The technology centre would be home to hundreds of software and artificial intelligence (AI) engineers, the company said. Dyson said it had chosen Bristol because it was an "international hub for software and digital skills".
The centre is planned for a Dyson-owned building opposite Castle Park, close to Bristol Bridge. Teams at the site will work on developing appliances due for launch up to a decade in the future.
Jake Dyson, son of founder Sir James and the company's chief engineer, said the centre would focus on sensors, apps and "connectivity" in future products. He said such technology would transform how the company supported customers, and allow it to continuously assess the performance of its machines. "The new Dyson Technology Centre in Bristol will be a vital hub contributing to Dyson's connected future," he said.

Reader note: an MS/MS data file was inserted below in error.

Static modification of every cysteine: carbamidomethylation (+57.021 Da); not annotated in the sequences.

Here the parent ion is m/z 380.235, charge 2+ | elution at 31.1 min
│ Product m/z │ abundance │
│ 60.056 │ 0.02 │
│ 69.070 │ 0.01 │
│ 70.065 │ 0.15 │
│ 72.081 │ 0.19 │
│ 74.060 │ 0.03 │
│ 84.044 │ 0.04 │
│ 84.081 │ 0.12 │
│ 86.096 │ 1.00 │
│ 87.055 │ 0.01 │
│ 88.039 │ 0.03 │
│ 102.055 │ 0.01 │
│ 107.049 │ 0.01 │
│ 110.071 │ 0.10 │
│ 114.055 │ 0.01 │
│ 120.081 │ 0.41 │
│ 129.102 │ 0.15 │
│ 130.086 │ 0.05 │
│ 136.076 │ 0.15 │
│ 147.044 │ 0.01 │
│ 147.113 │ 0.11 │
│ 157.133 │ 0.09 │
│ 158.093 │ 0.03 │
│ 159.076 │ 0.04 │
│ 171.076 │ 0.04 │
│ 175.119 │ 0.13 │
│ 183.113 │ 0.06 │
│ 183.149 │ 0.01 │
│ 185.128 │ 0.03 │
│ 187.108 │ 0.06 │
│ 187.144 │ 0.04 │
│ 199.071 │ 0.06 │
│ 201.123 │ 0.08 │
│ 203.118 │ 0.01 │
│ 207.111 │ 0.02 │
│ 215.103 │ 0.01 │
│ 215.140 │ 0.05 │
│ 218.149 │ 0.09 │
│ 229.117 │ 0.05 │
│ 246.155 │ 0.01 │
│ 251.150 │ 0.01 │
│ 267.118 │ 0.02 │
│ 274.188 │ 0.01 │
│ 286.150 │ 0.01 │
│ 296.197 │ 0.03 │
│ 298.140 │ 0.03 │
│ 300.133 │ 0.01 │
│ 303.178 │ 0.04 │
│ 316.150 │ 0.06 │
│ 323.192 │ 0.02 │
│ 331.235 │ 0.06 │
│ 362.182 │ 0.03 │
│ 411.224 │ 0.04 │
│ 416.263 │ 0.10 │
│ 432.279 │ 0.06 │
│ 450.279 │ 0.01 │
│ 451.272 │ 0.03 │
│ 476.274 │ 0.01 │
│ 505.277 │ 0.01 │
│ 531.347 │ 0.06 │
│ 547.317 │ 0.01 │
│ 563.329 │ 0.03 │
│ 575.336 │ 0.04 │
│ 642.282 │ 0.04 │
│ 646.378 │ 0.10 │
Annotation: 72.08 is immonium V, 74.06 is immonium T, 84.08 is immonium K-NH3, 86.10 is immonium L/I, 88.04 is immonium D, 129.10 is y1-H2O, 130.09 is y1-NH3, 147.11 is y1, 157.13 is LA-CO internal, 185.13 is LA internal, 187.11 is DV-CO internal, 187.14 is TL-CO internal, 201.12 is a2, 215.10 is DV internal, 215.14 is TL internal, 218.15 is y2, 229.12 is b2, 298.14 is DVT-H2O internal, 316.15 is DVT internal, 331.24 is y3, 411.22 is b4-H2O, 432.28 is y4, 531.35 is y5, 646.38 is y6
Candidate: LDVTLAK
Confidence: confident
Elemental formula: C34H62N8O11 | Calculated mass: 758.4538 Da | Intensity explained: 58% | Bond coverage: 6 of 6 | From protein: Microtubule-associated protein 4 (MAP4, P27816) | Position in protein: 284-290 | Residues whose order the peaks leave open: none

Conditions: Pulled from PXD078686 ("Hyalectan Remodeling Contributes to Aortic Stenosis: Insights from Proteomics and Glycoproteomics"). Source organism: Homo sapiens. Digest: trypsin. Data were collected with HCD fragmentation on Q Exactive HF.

Dyson already has an office in Bristol with about 100 tech specialists, with the new centre creating hundreds of new jobs.
Ben Shorrock, managing director of networking agency TechSpark, which promotes Bristol as a hub for tech investment, said the city had a "melting pot" of skills which engineering firms needed. According to TechSpark's research, Bristol has around 28,000 specialist tech workers and the industry is worth £1.7bn to the regional economy.
He said: "Bristol continues to be a leading place for tech businesses and people. Its unique mix of historic industries from the creative, showcased in organisations like Aardman Animations and the BBC, to engineering through businesses like Hewlett-Packard and Airbus, means we're a melting pot of the skills needed in developing cutting-edge tech."
"Future technologies like robotics, sensors and AI all need expertise in data, hardware and design, so it's no surprise global businesses are looking here for their research and development centres."